Social media is playing a bigger role in the election campaign than ever before and that has forced Canadian federal party leaders to change the way they interact with voters.
Experts are finding what used to be a conversation over coffee or at the water cooler is now happening online.
“It’s more instantaneous. Far more people have smartphones so the apps are loaded right on their phones and that’s what has increased the number of users of social media over the past four years,” said Peter Ryan, a Mount Royal University communications professor.
Ryan said that it’s important for leaders to keep up with the rapidly changing landscape of social media.
“It has become a technological warfare type of mentality. If the other party is better on that channel, they can get access to more voters,” he said.
As for Twitter account mentions — good and bad — Justin Trudeau greatly surpasses all other federal leaders.
Trudeau has been mentioned 60 per cent more than Andrew Scheer, who is the second most mentioned leader.
“It seems like it’s playing more and more of a role in the election campaign,” said Darrell Bricker, the CEO of Ipsos Public Affairs, a polling, research, marketing, and analysis company.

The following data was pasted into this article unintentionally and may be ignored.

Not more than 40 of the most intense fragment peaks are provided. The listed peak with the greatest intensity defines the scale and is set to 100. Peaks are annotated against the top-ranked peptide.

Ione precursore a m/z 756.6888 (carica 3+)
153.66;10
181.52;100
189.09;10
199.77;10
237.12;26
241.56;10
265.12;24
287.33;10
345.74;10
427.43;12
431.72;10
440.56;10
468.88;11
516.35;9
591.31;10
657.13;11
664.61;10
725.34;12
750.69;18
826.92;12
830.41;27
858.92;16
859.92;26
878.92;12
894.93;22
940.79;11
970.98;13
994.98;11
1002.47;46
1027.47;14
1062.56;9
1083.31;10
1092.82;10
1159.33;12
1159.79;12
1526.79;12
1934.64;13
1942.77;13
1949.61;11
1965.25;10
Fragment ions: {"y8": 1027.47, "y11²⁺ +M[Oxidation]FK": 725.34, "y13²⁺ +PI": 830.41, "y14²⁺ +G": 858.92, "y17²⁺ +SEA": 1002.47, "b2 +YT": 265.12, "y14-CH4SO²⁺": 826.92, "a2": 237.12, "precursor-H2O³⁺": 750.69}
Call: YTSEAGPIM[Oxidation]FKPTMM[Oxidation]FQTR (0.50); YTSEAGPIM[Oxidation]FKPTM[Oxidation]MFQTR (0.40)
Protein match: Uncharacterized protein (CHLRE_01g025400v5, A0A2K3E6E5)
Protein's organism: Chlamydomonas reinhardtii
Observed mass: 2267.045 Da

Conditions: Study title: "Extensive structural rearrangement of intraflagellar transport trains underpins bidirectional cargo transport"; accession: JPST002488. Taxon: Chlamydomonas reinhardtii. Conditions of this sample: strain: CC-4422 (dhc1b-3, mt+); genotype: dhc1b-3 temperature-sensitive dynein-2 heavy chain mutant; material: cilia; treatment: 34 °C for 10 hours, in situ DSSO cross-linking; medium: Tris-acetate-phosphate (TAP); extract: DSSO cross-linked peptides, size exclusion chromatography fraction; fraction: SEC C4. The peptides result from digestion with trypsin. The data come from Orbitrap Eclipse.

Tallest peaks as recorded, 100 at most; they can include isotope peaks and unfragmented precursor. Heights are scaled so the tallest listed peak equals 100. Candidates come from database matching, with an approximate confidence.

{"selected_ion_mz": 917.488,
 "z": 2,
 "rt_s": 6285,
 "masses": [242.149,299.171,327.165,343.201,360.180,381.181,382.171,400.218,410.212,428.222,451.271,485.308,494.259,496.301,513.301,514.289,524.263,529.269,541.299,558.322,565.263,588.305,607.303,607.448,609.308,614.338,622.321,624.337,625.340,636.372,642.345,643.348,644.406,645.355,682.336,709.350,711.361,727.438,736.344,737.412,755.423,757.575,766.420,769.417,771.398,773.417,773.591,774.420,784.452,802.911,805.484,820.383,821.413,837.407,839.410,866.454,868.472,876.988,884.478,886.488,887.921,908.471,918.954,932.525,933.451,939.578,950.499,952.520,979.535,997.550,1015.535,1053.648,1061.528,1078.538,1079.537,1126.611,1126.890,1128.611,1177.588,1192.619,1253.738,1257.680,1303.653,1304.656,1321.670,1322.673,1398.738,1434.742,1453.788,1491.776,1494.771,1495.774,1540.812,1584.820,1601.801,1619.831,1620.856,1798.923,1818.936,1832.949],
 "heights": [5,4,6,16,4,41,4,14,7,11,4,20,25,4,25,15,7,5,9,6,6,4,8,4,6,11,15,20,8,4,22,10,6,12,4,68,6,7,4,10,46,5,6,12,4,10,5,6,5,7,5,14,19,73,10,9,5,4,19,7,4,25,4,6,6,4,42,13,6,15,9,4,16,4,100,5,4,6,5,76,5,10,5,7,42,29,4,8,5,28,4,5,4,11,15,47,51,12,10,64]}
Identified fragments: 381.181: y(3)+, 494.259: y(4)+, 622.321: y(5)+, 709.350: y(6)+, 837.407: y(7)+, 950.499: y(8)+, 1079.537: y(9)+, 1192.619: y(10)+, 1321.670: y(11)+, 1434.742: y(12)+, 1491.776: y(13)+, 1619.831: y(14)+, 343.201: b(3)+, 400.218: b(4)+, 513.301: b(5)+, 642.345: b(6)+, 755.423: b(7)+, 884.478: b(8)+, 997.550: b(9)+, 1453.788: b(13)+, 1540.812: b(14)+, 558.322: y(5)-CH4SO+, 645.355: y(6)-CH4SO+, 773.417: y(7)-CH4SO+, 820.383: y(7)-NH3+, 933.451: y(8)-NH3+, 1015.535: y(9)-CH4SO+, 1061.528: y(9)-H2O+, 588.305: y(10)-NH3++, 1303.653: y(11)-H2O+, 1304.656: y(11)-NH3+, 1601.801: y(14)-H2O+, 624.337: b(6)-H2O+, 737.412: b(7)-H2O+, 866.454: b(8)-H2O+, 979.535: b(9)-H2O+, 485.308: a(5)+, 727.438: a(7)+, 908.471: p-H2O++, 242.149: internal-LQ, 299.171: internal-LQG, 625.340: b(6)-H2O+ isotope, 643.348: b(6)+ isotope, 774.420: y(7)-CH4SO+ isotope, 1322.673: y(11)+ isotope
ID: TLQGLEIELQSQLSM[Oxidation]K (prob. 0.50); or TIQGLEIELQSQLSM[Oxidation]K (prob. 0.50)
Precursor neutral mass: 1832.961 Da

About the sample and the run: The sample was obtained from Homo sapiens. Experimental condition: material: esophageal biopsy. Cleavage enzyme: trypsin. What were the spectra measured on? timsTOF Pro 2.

“The assumption is that it’s really targeted for younger voters, but the truth is, most of the growth we’ve seen more recently in social media platforms and usages tend to be among older voters.”
Albertans have been very active on Twitter during the election campaign, with Ontario being the only other province with more election tweets.
When you break that down per city, Edmonton and Calgary are in the Top 5 nationally.
Here are the cities that tweeted the most about the federal election:
Beyond Facebook, Twitter and Instagram, some parties have joined other social media platforms like Weibo, Snapchat, Flikr and TikTok.
Online platforms were the new way of campaigning in this federal election and will likely play an even bigger role in future elections, but experts believe people will continue to tune into traditional forms of media to form their opinions on the candidates.